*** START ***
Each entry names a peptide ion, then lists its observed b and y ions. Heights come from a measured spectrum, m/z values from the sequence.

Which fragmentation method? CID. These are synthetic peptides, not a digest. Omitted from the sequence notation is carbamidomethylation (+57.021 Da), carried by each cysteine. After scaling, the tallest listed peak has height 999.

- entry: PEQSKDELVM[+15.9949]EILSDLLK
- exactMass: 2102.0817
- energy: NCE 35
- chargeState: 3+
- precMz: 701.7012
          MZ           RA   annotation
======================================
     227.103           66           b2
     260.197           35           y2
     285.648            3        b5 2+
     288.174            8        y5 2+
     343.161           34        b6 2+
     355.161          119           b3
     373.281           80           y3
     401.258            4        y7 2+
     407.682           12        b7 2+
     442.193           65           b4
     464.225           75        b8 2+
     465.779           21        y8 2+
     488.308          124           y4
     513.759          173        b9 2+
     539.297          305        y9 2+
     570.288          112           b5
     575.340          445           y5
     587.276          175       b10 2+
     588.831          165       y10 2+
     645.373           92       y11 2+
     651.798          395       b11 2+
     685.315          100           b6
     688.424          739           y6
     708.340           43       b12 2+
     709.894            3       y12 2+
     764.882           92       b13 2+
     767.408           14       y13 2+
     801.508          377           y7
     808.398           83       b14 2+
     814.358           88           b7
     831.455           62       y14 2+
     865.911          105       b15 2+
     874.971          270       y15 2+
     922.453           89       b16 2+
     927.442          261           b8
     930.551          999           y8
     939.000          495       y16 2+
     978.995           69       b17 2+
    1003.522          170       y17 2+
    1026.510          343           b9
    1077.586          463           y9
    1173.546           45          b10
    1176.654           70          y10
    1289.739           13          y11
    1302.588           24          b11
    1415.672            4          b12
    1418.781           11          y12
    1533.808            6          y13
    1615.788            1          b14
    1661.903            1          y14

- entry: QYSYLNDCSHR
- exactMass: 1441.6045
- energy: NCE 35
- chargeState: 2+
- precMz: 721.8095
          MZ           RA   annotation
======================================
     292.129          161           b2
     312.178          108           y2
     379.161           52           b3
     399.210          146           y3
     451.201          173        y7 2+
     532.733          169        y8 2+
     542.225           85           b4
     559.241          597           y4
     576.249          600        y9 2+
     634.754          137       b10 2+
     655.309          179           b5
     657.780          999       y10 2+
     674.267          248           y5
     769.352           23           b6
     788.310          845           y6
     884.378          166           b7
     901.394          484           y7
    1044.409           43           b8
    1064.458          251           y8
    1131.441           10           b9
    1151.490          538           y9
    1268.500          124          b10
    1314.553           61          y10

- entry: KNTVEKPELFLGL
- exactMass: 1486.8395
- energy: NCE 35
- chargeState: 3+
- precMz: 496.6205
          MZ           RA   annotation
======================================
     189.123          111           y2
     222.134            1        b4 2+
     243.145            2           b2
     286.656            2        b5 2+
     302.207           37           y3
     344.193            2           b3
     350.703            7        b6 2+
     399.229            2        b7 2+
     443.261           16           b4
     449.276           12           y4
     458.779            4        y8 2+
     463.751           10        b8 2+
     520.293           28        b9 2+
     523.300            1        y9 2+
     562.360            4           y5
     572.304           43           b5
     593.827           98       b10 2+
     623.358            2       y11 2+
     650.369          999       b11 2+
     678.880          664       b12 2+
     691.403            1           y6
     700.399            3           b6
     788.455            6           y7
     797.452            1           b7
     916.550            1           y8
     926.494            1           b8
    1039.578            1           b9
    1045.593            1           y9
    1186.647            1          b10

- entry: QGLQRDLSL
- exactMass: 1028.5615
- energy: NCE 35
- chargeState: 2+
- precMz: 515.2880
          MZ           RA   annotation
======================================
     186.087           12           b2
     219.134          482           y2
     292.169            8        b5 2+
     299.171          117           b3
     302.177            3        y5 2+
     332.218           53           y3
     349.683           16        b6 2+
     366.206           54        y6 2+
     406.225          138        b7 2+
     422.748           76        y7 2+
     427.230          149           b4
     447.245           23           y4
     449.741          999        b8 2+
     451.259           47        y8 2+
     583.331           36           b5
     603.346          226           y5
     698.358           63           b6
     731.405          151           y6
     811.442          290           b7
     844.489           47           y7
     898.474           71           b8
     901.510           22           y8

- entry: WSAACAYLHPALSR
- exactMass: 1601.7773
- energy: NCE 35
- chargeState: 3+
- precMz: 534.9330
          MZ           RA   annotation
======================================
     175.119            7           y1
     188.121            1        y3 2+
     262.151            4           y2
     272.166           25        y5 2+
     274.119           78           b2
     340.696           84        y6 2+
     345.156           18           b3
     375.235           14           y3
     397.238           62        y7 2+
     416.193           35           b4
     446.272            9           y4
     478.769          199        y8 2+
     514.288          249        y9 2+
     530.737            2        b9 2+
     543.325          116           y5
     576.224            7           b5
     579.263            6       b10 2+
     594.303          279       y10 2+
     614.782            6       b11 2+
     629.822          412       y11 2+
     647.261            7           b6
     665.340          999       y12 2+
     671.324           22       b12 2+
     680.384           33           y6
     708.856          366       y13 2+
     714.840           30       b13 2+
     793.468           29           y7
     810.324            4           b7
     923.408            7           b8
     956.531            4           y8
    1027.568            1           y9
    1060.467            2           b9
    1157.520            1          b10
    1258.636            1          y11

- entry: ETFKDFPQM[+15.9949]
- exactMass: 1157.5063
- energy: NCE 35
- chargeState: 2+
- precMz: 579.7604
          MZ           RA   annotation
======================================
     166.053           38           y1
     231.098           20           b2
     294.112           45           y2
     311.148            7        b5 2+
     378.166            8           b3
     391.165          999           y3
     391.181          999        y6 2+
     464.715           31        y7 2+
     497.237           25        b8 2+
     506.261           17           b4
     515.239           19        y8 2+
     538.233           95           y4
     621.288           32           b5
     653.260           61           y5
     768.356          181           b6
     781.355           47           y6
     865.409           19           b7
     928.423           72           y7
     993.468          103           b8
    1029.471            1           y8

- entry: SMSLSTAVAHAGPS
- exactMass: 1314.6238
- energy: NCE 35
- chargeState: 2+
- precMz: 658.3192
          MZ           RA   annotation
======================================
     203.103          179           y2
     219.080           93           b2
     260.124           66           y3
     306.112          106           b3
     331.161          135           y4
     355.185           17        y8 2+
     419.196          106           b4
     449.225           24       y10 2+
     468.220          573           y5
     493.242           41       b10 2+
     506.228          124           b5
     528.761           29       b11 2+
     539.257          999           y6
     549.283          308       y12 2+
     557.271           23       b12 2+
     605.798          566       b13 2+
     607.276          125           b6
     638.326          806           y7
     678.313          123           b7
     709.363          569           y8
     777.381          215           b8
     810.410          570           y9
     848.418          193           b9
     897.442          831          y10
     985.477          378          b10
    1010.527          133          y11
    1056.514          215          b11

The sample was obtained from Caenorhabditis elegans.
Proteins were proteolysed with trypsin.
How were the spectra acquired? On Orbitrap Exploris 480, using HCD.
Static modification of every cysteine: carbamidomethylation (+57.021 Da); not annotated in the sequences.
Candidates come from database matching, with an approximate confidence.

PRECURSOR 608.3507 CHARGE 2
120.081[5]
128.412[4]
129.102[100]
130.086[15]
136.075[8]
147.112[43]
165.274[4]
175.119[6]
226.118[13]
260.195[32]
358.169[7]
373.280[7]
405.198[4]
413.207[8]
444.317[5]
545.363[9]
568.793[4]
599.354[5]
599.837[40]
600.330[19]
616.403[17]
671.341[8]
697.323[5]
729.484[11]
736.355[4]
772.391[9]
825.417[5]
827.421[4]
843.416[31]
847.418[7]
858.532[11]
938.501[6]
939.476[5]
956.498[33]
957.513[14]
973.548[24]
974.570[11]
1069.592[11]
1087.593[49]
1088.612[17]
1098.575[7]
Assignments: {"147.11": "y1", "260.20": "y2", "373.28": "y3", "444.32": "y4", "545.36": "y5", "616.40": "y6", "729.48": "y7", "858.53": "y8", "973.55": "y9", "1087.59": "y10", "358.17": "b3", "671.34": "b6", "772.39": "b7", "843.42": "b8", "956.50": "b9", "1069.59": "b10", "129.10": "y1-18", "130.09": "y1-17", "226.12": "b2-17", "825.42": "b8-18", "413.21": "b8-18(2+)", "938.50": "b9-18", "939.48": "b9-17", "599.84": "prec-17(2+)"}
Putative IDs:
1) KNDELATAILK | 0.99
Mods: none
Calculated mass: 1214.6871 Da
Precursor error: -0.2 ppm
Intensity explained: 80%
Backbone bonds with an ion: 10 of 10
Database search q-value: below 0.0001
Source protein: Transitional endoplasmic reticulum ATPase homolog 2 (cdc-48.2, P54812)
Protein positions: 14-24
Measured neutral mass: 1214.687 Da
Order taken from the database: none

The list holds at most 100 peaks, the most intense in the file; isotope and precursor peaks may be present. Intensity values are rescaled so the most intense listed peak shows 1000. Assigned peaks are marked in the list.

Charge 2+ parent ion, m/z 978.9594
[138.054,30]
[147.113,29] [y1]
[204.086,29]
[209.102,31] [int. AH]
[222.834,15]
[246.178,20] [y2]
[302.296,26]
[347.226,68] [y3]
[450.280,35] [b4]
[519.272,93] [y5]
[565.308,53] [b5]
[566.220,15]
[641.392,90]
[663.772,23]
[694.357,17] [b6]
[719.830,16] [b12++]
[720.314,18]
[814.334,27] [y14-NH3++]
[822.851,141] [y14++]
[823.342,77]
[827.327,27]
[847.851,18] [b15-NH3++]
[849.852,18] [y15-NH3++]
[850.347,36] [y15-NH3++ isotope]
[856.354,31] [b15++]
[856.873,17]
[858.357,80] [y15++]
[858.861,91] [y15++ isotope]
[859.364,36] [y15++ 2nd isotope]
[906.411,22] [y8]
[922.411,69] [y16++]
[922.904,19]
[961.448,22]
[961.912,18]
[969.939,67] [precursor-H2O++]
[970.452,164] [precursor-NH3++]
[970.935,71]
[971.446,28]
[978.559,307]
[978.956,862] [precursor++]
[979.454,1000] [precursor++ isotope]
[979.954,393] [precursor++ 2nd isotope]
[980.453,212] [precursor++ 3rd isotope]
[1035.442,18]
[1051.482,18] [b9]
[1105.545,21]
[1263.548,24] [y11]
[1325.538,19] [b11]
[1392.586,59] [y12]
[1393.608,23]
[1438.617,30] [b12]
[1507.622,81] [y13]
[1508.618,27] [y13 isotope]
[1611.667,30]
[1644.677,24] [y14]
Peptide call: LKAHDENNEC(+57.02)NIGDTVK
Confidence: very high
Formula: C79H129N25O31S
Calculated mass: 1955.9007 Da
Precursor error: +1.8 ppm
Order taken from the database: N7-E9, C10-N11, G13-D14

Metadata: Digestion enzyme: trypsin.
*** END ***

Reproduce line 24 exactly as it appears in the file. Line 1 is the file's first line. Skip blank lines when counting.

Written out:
     539.297          305        y9 2+